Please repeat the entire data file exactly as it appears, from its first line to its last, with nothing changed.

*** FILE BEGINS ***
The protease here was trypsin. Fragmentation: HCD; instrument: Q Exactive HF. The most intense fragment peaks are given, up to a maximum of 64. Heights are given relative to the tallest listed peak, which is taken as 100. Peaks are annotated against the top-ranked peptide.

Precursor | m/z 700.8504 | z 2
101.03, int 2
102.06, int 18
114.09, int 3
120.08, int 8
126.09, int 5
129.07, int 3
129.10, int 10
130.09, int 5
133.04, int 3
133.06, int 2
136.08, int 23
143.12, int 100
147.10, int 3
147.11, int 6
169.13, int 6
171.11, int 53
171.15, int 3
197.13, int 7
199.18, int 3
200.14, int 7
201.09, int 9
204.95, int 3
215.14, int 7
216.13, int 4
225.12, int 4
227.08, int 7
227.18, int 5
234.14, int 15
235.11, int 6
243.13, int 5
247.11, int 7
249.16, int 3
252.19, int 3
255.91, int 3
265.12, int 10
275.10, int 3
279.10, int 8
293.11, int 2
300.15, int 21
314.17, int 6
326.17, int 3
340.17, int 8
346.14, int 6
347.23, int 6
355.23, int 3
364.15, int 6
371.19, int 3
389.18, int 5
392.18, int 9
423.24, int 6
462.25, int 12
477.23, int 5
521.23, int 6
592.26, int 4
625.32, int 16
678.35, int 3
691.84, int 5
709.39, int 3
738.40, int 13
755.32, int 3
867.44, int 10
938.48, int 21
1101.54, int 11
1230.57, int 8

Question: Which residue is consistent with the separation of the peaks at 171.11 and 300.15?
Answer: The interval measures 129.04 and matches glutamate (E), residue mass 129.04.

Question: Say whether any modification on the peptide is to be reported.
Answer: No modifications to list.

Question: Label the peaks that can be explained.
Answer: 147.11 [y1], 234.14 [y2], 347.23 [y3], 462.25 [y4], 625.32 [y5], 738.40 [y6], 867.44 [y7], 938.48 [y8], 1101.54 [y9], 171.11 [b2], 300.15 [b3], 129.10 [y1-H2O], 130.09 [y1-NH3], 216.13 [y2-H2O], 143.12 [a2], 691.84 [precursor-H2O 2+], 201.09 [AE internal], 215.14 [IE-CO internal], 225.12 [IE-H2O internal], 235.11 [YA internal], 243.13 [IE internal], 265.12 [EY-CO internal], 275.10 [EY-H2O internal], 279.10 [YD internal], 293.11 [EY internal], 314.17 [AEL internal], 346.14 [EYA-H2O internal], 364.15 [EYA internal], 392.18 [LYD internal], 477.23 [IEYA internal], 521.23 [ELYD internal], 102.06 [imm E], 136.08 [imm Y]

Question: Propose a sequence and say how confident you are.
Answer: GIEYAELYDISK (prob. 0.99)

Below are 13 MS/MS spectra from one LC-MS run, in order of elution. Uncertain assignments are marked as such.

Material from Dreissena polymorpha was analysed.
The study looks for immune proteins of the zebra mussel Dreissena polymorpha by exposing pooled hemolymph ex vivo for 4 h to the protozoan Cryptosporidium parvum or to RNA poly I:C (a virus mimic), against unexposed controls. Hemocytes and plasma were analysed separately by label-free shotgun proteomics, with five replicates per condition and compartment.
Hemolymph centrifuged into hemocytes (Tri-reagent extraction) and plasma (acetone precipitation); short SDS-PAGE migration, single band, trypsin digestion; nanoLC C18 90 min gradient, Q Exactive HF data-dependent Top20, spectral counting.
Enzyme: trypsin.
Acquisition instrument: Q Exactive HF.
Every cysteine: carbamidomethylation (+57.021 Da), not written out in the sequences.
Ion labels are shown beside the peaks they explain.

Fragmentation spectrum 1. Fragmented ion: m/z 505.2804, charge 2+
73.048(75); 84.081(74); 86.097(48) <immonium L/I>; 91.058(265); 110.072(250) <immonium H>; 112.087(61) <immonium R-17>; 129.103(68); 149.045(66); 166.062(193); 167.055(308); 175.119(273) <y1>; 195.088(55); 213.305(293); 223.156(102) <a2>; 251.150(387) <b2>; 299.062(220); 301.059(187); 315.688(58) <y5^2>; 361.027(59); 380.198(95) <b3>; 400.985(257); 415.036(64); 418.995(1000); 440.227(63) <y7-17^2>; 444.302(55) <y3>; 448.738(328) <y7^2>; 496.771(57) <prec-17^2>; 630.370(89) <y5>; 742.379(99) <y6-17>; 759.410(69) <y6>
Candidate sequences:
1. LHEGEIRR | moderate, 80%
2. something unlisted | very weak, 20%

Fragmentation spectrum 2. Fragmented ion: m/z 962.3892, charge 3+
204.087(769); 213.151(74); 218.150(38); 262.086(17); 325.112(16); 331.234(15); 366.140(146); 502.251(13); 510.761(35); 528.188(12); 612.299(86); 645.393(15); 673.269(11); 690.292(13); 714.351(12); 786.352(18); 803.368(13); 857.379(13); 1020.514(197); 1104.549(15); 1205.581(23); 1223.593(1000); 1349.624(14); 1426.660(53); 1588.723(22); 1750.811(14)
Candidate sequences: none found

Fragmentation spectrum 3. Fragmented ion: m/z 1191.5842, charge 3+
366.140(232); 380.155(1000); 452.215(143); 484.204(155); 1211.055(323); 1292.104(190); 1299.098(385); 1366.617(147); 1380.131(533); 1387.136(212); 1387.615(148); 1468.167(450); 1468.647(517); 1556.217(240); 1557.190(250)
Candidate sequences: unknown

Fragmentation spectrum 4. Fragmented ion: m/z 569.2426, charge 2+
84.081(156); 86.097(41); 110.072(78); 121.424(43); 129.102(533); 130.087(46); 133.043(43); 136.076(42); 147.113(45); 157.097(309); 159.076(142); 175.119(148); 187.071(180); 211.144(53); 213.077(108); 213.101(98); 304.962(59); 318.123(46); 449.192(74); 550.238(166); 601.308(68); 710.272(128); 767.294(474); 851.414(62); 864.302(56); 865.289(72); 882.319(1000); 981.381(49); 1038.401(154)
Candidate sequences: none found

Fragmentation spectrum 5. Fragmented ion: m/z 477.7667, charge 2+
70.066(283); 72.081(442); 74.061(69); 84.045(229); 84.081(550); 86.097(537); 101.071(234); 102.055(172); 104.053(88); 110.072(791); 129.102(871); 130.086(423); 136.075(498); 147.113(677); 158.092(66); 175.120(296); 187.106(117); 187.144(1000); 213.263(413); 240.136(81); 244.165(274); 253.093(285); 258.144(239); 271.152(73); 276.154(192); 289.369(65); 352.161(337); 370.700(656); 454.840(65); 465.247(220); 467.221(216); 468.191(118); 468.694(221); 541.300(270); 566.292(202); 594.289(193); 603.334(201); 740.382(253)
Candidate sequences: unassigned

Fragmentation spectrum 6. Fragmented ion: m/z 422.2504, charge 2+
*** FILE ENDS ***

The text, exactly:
The protease here was trypsin. Fragmentation: HCD; instrument: Q Exactive HF. The most intense fragment peaks are given, up to a maximum of 64. Heights are given relative to the tallest listed peak, which is taken as 100. Peaks are annotated against the top-ranked peptide.

Precursor | m/z 700.8504 | z 2
101.03, int 2
102.06, int 18
114.09, int 3
120.08, int 8
126.09, int 5
129.07, int 3
129.10, int 10
130.09, int 5
133.04, int 3
133.06, int 2
136.08, int 23
143.12, int 100
147.10, int 3
147.11, int 6
169.13, int 6
171.11, int 53
171.15, int 3
197.13, int 7
199.18, int 3
200.14, int 7
201.09, int 9
204.95, int 3
215.14, int 7
216.13, int 4
225.12, int 4
227.08, int 7
227.18, int 5
234.14, int 15
235.11, int 6
243.13, int 5
247.11, int 7
249.16, int 3
252.19, int 3
255.91, int 3
265.12, int 10
275.10, int 3
279.10, int 8
293.11, int 2
300.15, int 21
314.17, int 6
326.17, int 3
340.17, int 8
346.14, int 6
347.23, int 6
355.23, int 3
364.15, int 6
371.19, int 3
389.18, int 5
392.18, int 9
423.24, int 6
462.25, int 12
477.23, int 5
521.23, int 6
592.26, int 4
625.32, int 16
678.35, int 3
691.84, int 5
709.39, int 3
738.40, int 13
755.32, int 3
867.44, int 10
938.48, int 21
1101.54, int 11
1230.57, int 8

Question: Which residue is consistent with the separation of the peaks at 171.11 and 300.15?
Answer: The interval measures 129.04 and matches glutamate (E), residue mass 129.04.

Question: Say whether any modification on the peptide is to be reported.
Answer: No modifications to list.

Question: Label the peaks that can be explained.
Answer: 147.11 [y1], 234.14 [y2], 347.23 [y3], 462.25 [y4], 625.32 [y5], 738.40 [y6], 867.44 [y7], 938.48 [y8], 1101.54 [y9], 171.11 [b2], 300.15 [b3], 129.10 [y1-H2O], 130.09 [y1-NH3], 216.13 [y2-H2O], 143.12 [a2], 691.84 [precursor-H2O 2+], 201.09 [AE internal], 215.14 [IE-CO internal], 225.12 [IE-H2O internal], 235.11 [YA internal], 243.13 [IE internal], 265.12 [EY-CO internal], 275.10 [EY-H2O internal], 279.10 [YD internal], 293.11 [EY internal], 314.17 [AEL internal], 346.14 [EYA-H2O internal], 364.15 [EYA internal], 392.18 [LYD internal], 477.23 [IEYA internal], 521.23 [ELYD internal], 102.06 [imm E], 136.08 [imm Y]

Question: Propose a sequence and say how confident you are.
Answer: GIEYAELYDISK (prob. 0.99)

Below are 13 MS/MS spectra from one LC-MS run, in order of elution. Uncertain assignments are marked as such.

Material from Dreissena polymorpha was analysed.
The study looks for immune proteins of the zebra mussel Dreissena polymorpha by exposing pooled hemolymph ex vivo for 4 h to the protozoan Cryptosporidium parvum or to RNA poly I:C (a virus mimic), against unexposed controls. Hemocytes and plasma were analysed separately by label-free shotgun proteomics, with five replicates per condition and compartment.
Hemolymph centrifuged into hemocytes (Tri-reagent extraction) and plasma (acetone precipitation); short SDS-PAGE migration, single band, trypsin digestion; nanoLC C18 90 min gradient, Q Exactive HF data-dependent Top20, spectral counting.
Enzyme: trypsin.
Acquisition instrument: Q Exactive HF.
Every cysteine: carbamidomethylation (+57.021 Da), not written out in the sequences.
Ion labels are shown beside the peaks they explain.

Fragmentation spectrum 1. Fragmented ion: m/z 505.2804, charge 2+
73.048(75); 84.081(74); 86.097(48) <immonium L/I>; 91.058(265); 110.072(250) <immonium H>; 112.087(61) <immonium R-17>; 129.103(68); 149.045(66); 166.062(193); 167.055(308); 175.119(273) <y1>; 195.088(55); 213.305(293); 223.156(102) <a2>; 251.150(387) <b2>; 299.062(220); 301.059(187); 315.688(58) <y5^2>; 361.027(59); 380.198(95) <b3>; 400.985(257); 415.036(64); 418.995(1000); 440.227(63) <y7-17^2>; 444.302(55) <y3>; 448.738(328) <y7^2>; 496.771(57) <prec-17^2>; 630.370(89) <y5>; 742.379(99) <y6-17>; 759.410(69) <y6>
Candidate sequences:
1. LHEGEIRR | moderate, 80%
2. something unlisted | very weak, 20%

Fragmentation spectrum 2. Fragmented ion: m/z 962.3892, charge 3+
204.087(769); 213.151(74); 218.150(38); 262.086(17); 325.112(16); 331.234(15); 366.140(146); 502.251(13); 510.761(35); 528.188(12); 612.299(86); 645.393(15); 673.269(11); 690.292(13); 714.351(12); 786.352(18); 803.368(13); 857.379(13); 1020.514(197); 1104.549(15); 1205.581(23); 1223.593(1000); 1349.624(14); 1426.660(53); 1588.723(22); 1750.811(14)
Candidate sequences: none found

Fragmentation spectrum 3. Fragmented ion: m/z 1191.5842, charge 3+
366.140(232); 380.155(1000); 452.215(143); 484.204(155); 1211.055(323); 1292.104(190); 1299.098(385); 1366.617(147); 1380.131(533); 1387.136(212); 1387.615(148); 1468.167(450); 1468.647(517); 1556.217(240); 1557.190(250)
Candidate sequences: unknown

Fragmentation spectrum 4. Fragmented ion: m/z 569.2426, charge 2+
84.081(156); 86.097(41); 110.072(78); 121.424(43); 129.102(533); 130.087(46); 133.043(43); 136.076(42); 147.113(45); 157.097(309); 159.076(142); 175.119(148); 187.071(180); 211.144(53); 213.077(108); 213.101(98); 304.962(59); 318.123(46); 449.192(74); 550.238(166); 601.308(68); 710.272(128); 767.294(474); 851.414(62); 864.302(56); 865.289(72); 882.319(1000); 981.381(49); 1038.401(154)
Candidate sequences: none found

Fragmentation spectrum 5. Fragmented ion: m/z 477.7667, charge 2+
70.066(283); 72.081(442); 74.061(69); 84.045(229); 84.081(550); 86.097(537); 101.071(234); 102.055(172); 104.053(88); 110.072(791); 129.102(871); 130.086(423); 136.075(498); 147.113(677); 158.092(66); 175.120(296); 187.106(117); 187.144(1000); 213.263(413); 240.136(81); 244.165(274); 253.093(285); 258.144(239); 271.152(73); 276.154(192); 289.369(65); 352.161(337); 370.700(656); 454.840(65); 465.247(220); 467.221(216); 468.191(118); 468.694(221); 541.300(270); 566.292(202); 594.289(193); 603.334(201); 740.382(253)
Candidate sequences: unassigned

Fragmentation spectrum 6. Fragmented ion: m/z 422.2504, charge 2+